Empowering women: 157 South Sudanese mothers graduate from nutrition training to support communities

Juba, South Sudan – This week, 157 mothers graduated from World Vision’s training for mother-to-mother support  after two years serving and learning from different communities. The training was made possible in partnership with UNICEF and the World Food Programme (WFP).

In 2017, World Vision organized 17 groups with at least 10-12 members. Each group trained at nutrition sites where treatment of children with acute malnutrition were being conducted. In 2019, an additional six groups were formed, forming a total of 23 groups with a membership of 238. Out of this number, 157 diligently did the work and successfully completed the training.

Margret with daughter Rahuma during the graduation ceremony. Her children were freed from malnutrition after she learned skills that she is now sharing with fellow women in her community.


Having been empowered with knowledge and skills in Maternal, Infant and Young Child Nutrition (MIYCN), counselling and vegetable production, the new 157 graduates were assigned to their own communities to continue the counselling services and support to help fight malnutrition.

Prior to graduation, 144 were able to practice what they learned in their own backyards at their homesteads producing vegetables and feeding nutritious food for their families. They are also able to sell the excess production in the local markets for their household needs.

Damaris Wanjiku, World Vision's Nutrition Manager, praised the mothers for their dedication and commitment to make a difference in their communities.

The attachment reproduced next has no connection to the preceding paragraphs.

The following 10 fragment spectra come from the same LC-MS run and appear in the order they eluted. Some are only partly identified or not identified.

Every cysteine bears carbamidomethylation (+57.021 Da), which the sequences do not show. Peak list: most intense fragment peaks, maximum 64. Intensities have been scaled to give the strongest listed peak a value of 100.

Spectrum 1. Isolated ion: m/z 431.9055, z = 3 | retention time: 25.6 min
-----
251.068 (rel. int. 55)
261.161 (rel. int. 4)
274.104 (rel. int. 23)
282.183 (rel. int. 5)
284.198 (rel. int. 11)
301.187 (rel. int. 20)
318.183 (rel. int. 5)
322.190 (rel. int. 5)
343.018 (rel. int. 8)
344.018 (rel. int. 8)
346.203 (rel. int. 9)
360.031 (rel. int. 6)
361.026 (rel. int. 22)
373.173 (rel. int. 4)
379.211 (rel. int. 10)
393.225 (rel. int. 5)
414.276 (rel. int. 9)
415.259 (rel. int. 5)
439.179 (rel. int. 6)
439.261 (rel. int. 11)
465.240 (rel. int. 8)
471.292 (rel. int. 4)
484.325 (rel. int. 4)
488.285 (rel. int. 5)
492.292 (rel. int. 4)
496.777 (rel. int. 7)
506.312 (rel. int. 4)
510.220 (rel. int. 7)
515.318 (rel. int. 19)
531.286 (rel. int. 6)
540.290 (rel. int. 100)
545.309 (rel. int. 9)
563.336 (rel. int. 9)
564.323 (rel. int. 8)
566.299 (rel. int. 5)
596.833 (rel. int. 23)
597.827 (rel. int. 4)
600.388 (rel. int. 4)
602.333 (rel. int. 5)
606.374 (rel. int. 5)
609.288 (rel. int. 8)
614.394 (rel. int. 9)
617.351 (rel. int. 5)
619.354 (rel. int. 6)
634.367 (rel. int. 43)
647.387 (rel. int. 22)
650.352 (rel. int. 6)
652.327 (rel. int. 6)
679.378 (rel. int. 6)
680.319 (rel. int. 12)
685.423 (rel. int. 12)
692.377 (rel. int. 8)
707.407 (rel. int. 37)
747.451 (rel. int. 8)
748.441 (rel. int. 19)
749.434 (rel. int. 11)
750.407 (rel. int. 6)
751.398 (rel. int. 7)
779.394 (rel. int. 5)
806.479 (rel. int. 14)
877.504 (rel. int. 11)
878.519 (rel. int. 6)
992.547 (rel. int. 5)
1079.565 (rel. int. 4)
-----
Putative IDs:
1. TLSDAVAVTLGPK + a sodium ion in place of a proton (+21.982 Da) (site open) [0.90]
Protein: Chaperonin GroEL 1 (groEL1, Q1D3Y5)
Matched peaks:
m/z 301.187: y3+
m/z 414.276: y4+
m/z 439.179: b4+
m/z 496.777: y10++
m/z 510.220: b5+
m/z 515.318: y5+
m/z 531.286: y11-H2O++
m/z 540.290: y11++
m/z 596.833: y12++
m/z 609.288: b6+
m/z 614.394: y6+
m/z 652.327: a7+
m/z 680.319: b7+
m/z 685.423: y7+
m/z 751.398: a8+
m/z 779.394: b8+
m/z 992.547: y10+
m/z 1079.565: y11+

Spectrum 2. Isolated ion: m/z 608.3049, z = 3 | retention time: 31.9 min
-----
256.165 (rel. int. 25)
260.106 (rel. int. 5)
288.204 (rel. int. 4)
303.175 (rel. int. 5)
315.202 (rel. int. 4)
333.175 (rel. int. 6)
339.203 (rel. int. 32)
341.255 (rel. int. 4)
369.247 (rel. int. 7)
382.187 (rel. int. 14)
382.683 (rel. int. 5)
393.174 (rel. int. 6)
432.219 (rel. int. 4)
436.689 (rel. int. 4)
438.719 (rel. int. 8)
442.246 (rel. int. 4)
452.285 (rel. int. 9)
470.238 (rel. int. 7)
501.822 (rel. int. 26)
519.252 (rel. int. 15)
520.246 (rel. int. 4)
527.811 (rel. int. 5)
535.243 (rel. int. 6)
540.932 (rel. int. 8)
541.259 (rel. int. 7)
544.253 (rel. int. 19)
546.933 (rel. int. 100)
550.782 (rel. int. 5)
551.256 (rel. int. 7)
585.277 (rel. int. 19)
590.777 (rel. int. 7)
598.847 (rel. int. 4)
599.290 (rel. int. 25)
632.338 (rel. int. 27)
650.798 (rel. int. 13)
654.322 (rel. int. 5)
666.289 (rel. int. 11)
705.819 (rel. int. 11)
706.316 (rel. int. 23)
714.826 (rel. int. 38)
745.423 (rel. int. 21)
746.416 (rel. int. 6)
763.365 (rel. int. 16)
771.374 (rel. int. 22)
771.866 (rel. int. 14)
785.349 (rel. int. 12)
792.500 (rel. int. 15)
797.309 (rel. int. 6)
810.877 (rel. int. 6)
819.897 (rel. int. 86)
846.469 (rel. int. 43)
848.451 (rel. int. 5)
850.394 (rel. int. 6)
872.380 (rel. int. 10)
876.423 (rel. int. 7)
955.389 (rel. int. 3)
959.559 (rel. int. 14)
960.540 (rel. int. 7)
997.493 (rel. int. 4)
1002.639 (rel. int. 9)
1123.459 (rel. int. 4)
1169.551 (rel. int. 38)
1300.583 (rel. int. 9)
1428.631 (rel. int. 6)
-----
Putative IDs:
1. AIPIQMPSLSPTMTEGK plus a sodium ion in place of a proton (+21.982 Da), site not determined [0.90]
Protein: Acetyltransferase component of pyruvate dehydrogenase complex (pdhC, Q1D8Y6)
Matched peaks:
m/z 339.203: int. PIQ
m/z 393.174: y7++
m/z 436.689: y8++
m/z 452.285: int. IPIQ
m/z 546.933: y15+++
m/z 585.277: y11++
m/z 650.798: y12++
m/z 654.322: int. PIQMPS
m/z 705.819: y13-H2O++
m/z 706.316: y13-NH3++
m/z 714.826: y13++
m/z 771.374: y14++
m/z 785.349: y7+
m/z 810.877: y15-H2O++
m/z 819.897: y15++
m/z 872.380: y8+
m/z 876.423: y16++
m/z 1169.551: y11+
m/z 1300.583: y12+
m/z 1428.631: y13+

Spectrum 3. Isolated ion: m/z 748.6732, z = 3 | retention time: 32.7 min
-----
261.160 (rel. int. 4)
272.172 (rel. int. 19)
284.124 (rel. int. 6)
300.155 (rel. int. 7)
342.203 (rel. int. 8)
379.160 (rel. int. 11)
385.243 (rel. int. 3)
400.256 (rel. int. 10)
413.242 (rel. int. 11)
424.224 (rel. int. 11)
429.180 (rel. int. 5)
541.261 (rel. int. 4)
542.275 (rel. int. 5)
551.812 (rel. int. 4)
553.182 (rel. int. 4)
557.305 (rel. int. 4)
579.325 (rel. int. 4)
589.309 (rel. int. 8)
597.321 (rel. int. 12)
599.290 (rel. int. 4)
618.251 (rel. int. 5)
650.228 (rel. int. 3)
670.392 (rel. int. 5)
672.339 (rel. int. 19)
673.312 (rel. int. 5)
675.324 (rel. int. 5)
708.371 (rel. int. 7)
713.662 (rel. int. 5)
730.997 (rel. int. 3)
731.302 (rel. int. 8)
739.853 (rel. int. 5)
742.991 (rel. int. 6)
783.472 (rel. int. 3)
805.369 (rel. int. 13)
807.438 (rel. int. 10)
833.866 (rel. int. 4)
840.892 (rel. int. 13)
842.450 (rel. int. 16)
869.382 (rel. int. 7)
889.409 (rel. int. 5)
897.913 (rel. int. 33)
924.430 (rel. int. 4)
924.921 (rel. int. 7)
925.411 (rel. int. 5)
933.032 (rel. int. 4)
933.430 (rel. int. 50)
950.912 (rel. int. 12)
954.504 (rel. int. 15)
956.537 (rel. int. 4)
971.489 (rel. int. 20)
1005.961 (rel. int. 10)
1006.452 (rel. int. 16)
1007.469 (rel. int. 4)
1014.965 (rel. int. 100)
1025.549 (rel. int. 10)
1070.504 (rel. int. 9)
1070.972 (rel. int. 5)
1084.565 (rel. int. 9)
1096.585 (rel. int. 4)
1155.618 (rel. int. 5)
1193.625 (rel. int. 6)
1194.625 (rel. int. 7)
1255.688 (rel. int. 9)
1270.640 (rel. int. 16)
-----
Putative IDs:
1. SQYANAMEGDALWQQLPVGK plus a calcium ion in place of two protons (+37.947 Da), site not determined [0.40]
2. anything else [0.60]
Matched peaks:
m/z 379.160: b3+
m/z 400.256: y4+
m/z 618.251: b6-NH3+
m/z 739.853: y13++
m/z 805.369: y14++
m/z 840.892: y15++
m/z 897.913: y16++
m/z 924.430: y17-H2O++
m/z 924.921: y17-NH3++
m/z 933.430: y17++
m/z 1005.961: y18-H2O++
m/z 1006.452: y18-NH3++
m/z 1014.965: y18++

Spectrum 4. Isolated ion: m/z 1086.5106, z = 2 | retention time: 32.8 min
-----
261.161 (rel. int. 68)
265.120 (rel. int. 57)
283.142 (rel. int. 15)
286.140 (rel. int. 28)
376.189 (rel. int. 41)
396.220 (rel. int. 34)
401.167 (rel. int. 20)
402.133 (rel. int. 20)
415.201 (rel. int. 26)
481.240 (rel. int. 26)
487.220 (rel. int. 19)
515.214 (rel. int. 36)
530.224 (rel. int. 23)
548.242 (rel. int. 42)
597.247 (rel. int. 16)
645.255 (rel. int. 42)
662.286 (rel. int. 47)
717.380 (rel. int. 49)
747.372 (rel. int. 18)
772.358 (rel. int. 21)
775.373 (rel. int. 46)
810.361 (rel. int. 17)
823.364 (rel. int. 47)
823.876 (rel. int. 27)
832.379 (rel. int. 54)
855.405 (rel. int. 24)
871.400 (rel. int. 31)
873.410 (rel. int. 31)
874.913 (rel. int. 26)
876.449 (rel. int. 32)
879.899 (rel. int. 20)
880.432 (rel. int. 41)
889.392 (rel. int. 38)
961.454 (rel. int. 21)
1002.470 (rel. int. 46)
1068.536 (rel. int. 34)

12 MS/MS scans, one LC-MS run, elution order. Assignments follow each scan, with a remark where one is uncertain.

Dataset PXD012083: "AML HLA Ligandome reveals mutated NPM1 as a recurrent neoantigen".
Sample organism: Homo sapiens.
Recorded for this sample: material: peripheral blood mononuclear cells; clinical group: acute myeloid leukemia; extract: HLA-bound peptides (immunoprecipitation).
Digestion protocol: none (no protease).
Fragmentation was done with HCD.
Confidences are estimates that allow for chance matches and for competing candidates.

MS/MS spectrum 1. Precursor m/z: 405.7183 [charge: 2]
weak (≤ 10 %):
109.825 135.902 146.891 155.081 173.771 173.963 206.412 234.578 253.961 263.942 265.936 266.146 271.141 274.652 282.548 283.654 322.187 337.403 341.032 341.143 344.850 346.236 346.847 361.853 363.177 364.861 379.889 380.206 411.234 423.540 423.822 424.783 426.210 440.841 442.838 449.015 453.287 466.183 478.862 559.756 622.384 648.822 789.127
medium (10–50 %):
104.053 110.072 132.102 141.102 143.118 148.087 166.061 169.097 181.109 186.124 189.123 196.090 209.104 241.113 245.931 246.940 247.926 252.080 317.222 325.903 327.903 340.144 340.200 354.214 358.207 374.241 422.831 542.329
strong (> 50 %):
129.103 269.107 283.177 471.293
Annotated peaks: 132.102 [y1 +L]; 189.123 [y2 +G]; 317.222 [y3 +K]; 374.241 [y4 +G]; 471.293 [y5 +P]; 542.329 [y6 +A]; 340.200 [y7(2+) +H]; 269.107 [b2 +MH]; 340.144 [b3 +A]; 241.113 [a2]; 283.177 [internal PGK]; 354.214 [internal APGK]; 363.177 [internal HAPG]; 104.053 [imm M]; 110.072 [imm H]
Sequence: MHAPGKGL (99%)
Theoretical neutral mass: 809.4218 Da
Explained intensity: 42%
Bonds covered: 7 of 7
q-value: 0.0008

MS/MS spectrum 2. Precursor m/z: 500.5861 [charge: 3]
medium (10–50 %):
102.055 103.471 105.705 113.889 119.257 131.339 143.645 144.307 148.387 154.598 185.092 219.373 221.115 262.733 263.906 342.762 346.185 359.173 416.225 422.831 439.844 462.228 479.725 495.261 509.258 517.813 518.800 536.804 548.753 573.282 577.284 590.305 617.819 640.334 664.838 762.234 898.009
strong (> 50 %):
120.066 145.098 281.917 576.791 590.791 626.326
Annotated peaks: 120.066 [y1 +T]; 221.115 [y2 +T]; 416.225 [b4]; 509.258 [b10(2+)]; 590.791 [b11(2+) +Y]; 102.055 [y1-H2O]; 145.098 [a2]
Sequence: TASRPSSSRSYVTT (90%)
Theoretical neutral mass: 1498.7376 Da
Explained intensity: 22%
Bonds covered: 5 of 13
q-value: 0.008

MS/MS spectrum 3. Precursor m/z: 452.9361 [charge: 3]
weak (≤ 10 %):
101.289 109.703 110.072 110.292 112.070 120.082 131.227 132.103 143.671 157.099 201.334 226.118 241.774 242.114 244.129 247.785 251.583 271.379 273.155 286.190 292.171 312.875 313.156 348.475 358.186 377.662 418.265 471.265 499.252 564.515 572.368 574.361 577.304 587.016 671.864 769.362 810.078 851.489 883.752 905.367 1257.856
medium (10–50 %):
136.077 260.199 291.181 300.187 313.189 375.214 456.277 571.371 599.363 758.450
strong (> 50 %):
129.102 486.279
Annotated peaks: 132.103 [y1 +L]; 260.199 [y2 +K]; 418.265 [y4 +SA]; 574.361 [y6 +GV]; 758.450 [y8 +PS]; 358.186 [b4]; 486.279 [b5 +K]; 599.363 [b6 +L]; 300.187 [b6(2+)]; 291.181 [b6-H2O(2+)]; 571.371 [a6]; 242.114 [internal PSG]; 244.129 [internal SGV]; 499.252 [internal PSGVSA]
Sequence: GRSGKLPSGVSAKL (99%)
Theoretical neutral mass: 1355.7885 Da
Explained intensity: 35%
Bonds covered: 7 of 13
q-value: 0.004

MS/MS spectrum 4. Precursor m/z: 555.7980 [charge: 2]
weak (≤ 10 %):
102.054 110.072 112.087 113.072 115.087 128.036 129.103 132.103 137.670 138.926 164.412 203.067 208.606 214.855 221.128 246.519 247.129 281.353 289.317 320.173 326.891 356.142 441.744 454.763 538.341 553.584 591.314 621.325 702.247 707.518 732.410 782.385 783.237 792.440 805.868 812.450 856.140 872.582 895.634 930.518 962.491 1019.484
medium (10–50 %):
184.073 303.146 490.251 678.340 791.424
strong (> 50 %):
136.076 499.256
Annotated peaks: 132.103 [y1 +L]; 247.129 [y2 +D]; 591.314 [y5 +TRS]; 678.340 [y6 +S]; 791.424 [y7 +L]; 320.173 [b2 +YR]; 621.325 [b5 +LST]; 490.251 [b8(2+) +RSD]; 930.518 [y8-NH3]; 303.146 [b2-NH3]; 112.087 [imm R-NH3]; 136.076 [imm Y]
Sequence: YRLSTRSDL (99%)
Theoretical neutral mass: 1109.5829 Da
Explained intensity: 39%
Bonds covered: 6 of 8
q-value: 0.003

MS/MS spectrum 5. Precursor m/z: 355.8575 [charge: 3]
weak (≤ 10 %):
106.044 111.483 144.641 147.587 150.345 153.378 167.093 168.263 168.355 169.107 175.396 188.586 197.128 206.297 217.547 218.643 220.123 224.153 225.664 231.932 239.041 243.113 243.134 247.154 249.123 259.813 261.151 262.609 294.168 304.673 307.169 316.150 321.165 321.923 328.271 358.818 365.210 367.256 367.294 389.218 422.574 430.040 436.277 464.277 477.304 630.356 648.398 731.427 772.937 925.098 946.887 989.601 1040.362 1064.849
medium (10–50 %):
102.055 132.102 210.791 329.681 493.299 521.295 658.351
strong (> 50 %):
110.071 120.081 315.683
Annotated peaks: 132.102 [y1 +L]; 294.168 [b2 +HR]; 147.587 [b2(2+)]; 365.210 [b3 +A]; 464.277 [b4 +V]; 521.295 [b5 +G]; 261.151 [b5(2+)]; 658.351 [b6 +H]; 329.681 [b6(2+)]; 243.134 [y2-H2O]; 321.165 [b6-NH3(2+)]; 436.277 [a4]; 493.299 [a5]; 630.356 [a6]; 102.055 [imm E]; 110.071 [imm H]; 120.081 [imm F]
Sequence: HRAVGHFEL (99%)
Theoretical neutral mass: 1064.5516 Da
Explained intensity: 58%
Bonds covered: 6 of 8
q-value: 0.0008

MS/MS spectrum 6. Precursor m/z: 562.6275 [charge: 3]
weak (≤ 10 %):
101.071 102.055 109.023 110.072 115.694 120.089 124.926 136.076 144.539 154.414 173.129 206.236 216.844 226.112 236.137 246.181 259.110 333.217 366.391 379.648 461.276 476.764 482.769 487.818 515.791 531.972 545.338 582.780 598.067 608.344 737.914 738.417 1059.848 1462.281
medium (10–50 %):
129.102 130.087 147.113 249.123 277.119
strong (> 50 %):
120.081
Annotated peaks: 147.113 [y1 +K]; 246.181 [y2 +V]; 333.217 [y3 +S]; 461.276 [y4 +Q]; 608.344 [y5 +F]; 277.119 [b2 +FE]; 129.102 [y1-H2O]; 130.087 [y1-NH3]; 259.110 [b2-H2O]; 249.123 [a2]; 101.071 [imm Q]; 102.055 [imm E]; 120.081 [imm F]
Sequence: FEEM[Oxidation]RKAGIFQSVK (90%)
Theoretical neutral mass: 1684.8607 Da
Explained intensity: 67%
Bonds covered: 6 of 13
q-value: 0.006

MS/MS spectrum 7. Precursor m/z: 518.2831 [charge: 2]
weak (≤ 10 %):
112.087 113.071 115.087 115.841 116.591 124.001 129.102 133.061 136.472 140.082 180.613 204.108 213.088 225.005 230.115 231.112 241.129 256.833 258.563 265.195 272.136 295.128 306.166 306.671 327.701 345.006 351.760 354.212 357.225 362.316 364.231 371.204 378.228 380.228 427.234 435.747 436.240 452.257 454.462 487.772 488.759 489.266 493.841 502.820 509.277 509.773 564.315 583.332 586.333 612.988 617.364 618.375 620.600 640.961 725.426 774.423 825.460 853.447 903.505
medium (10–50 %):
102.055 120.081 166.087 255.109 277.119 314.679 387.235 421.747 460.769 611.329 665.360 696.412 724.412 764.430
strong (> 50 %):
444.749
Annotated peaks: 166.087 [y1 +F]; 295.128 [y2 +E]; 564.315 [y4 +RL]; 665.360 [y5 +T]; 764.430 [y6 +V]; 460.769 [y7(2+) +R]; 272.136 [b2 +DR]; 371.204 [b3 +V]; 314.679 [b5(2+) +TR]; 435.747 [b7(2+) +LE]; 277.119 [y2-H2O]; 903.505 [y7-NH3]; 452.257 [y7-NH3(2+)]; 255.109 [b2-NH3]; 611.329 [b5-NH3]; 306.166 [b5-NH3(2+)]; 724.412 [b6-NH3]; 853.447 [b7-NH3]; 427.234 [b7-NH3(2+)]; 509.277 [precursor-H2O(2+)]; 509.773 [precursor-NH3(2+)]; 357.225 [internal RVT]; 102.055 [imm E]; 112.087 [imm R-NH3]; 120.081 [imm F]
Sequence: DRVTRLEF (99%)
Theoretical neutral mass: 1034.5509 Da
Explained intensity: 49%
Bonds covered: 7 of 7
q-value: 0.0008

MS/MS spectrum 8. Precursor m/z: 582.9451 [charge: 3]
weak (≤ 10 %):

Margret Peter 38, mother of four, said she and her children kissed malnutrition goodbye from the day she joined the Kimu mother-to-mother support group. “I started implementing it at home and then shared it with my neighbors. My first and second children were malnourish due to lack of proper food and I never exclusively breastfed them. Now I know better”, Margret shares.

Just like other women, Margret was not aware of the importance of exclusive breastfeeding for first six months. She adds, “I breastfed my children for one to two months then give them porridge or soup because I was busy selling vegetables. I used to visit the hospital only once or twice for postnatal care.” She said that she learned a lot from the mothers and committed to do her share to help more mothers and children.

Happy faces of mothers after receiving their graduation certificates.


Priscilla Bayo, Unicef’s Nutrition Officer, appreciated World Vision and the mothers for the great work in the community and encouraged everyone to work together until awareness on nutrition has completely improved in the country. Bayo says, “In 2010, the rate of exclusive breastfeeding was at 45%. After the tireless work done by World Vision, UNICEF, WFP and the mother-to-mother support groups, the 2019 assessment showed the rate  has increased to 74%. This is a very good sign.”

“The mothers have done an amazing job. They have sacrificed energy and time to help other mothers improve the nutrition of their children by raising awareness on good feeding practices and health. We, in World Vision, appreciate their effort and urge them to continue using what they learned to support more women”, says Damaris Wanjiku, World Vision’s Nutrition Project Manager.

Story and photos by Scovia Faida Charles Duku, Communications Officer